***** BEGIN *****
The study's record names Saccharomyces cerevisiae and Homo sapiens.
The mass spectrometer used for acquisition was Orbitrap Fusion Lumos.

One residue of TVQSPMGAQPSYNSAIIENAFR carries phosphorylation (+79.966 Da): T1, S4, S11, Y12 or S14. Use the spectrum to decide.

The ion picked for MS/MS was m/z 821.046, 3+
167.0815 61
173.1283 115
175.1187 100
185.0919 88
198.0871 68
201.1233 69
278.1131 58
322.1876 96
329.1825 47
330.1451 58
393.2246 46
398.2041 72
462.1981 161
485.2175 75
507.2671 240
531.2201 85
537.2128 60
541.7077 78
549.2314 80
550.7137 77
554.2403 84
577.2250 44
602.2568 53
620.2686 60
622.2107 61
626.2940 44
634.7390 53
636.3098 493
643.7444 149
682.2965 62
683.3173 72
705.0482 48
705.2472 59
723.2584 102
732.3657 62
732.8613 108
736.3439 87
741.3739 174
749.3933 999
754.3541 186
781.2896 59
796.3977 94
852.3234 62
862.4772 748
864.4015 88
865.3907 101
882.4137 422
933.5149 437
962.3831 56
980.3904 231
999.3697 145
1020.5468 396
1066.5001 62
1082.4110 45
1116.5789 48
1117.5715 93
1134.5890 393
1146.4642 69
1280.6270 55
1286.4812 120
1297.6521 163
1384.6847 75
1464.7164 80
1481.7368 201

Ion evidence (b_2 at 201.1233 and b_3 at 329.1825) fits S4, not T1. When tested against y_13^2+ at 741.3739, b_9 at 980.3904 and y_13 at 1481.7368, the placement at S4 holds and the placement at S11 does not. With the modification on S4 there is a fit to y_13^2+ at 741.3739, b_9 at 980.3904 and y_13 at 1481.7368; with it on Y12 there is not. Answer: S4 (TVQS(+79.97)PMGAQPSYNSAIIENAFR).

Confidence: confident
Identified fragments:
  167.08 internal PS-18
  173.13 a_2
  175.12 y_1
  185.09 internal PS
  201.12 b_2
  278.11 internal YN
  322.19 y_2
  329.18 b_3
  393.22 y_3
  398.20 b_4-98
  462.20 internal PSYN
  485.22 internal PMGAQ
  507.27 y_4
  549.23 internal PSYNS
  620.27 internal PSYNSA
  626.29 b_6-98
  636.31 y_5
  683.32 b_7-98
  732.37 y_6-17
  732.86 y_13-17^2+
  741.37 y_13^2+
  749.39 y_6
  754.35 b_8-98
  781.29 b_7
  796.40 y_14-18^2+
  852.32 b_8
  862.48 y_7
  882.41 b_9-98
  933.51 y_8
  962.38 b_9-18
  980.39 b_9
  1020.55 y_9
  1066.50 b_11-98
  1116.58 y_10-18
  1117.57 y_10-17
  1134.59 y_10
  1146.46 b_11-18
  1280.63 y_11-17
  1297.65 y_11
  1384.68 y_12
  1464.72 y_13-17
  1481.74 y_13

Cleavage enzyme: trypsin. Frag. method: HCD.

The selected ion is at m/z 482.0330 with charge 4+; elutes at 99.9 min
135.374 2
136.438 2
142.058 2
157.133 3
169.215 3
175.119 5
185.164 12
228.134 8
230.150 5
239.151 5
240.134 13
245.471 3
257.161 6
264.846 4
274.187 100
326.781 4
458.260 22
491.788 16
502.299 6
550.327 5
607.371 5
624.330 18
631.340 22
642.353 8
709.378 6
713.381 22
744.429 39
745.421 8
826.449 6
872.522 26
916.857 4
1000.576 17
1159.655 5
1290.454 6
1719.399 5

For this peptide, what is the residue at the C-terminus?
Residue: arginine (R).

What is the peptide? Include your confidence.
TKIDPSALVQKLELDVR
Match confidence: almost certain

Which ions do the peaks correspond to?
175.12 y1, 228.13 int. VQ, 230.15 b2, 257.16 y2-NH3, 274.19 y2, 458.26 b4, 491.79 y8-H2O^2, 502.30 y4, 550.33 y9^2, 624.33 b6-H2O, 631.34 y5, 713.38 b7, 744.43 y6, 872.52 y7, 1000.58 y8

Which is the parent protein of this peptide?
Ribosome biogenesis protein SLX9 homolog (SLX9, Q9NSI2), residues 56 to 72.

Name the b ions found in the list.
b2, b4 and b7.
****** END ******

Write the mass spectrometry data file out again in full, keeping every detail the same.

The study's record names Saccharomyces cerevisiae and Homo sapiens.
The mass spectrometer used for acquisition was Orbitrap Fusion Lumos.

One residue of TVQSPMGAQPSYNSAIIENAFR carries phosphorylation (+79.966 Da): T1, S4, S11, Y12 or S14. Use the spectrum to decide.

The ion picked for MS/MS was m/z 821.046, 3+
167.0815 61
173.1283 115
175.1187 100
185.0919 88
198.0871 68
201.1233 69
278.1131 58
322.1876 96
329.1825 47
330.1451 58
393.2246 46
398.2041 72
462.1981 161
485.2175 75
507.2671 240
531.2201 85
537.2128 60
541.7077 78
549.2314 80
550.7137 77
554.2403 84
577.2250 44
602.2568 53
620.2686 60
622.2107 61
626.2940 44
634.7390 53
636.3098 493
643.7444 149
682.2965 62
683.3173 72
705.0482 48
705.2472 59
723.2584 102
732.3657 62
732.8613 108
736.3439 87
741.3739 174
749.3933 999
754.3541 186
781.2896 59
796.3977 94
852.3234 62
862.4772 748
864.4015 88
865.3907 101
882.4137 422
933.5149 437
962.3831 56
980.3904 231
999.3697 145
1020.5468 396
1066.5001 62
1082.4110 45
1116.5789 48
1117.5715 93
1134.5890 393
1146.4642 69
1280.6270 55
1286.4812 120
1297.6521 163
1384.6847 75
1464.7164 80
1481.7368 201

Ion evidence (b_2 at 201.1233 and b_3 at 329.1825) fits S4, not T1. When tested against y_13^2+ at 741.3739, b_9 at 980.3904 and y_13 at 1481.7368, the placement at S4 holds and the placement at S11 does not. With the modification on S4 there is a fit to y_13^2+ at 741.3739, b_9 at 980.3904 and y_13 at 1481.7368; with it on Y12 there is not. Answer: S4 (TVQS(+79.97)PMGAQPSYNSAIIENAFR).

Confidence: confident
Identified fragments:
  167.08 internal PS-18
  173.13 a_2
  175.12 y_1
  185.09 internal PS
  201.12 b_2
  278.11 internal YN
  322.19 y_2
  329.18 b_3
  393.22 y_3
  398.20 b_4-98
  462.20 internal PSYN
  485.22 internal PMGAQ
  507.27 y_4
  549.23 internal PSYNS
  620.27 internal PSYNSA
  626.29 b_6-98
  636.31 y_5
  683.32 b_7-98
  732.37 y_6-17
  732.86 y_13-17^2+
  741.37 y_13^2+
  749.39 y_6
  754.35 b_8-98
  781.29 b_7
  796.40 y_14-18^2+
  852.32 b_8
  862.48 y_7
  882.41 b_9-98
  933.51 y_8
  962.38 b_9-18
  980.39 b_9
  1020.55 y_9
  1066.50 b_11-98
  1116.58 y_10-18
  1117.57 y_10-17
  1134.59 y_10
  1146.46 b_11-18
  1280.63 y_11-17
  1297.65 y_11
  1384.68 y_12
  1464.72 y_13-17
  1481.74 y_13

Cleavage enzyme: trypsin. Frag. method: HCD.

The selected ion is at m/z 482.0330 with charge 4+; elutes at 99.9 min
135.374 2
136.438 2
142.058 2
157.133 3
169.215 3
175.119 5
185.164 12
228.134 8
230.150 5
239.151 5
240.134 13
245.471 3
257.161 6
264.846 4
274.187 100
326.781 4
458.260 22
491.788 16
502.299 6
550.327 5
607.371 5
624.330 18
631.340 22
642.353 8
709.378 6
713.381 22
744.429 39
745.421 8
826.449 6
872.522 26
916.857 4
1000.576 17
1159.655 5
1290.454 6
1719.399 5

For this peptide, what is the residue at the C-terminus?
Residue: arginine (R).

What is the peptide? Include your confidence.
TKIDPSALVQKLELDVR
Match confidence: almost certain

Which ions do the peaks correspond to?
175.12 y1, 228.13 int. VQ, 230.15 b2, 257.16 y2-NH3, 274.19 y2, 458.26 b4, 491.79 y8-H2O^2, 502.30 y4, 550.33 y9^2, 624.33 b6-H2O, 631.34 y5, 713.38 b7, 744.43 y6, 872.52 y7, 1000.58 y8

Which is the parent protein of this peptide?
Ribosome biogenesis protein SLX9 homolog (SLX9, Q9NSI2), residues 56 to 72.

Name the b ions found in the list.
b2, b4 and b7.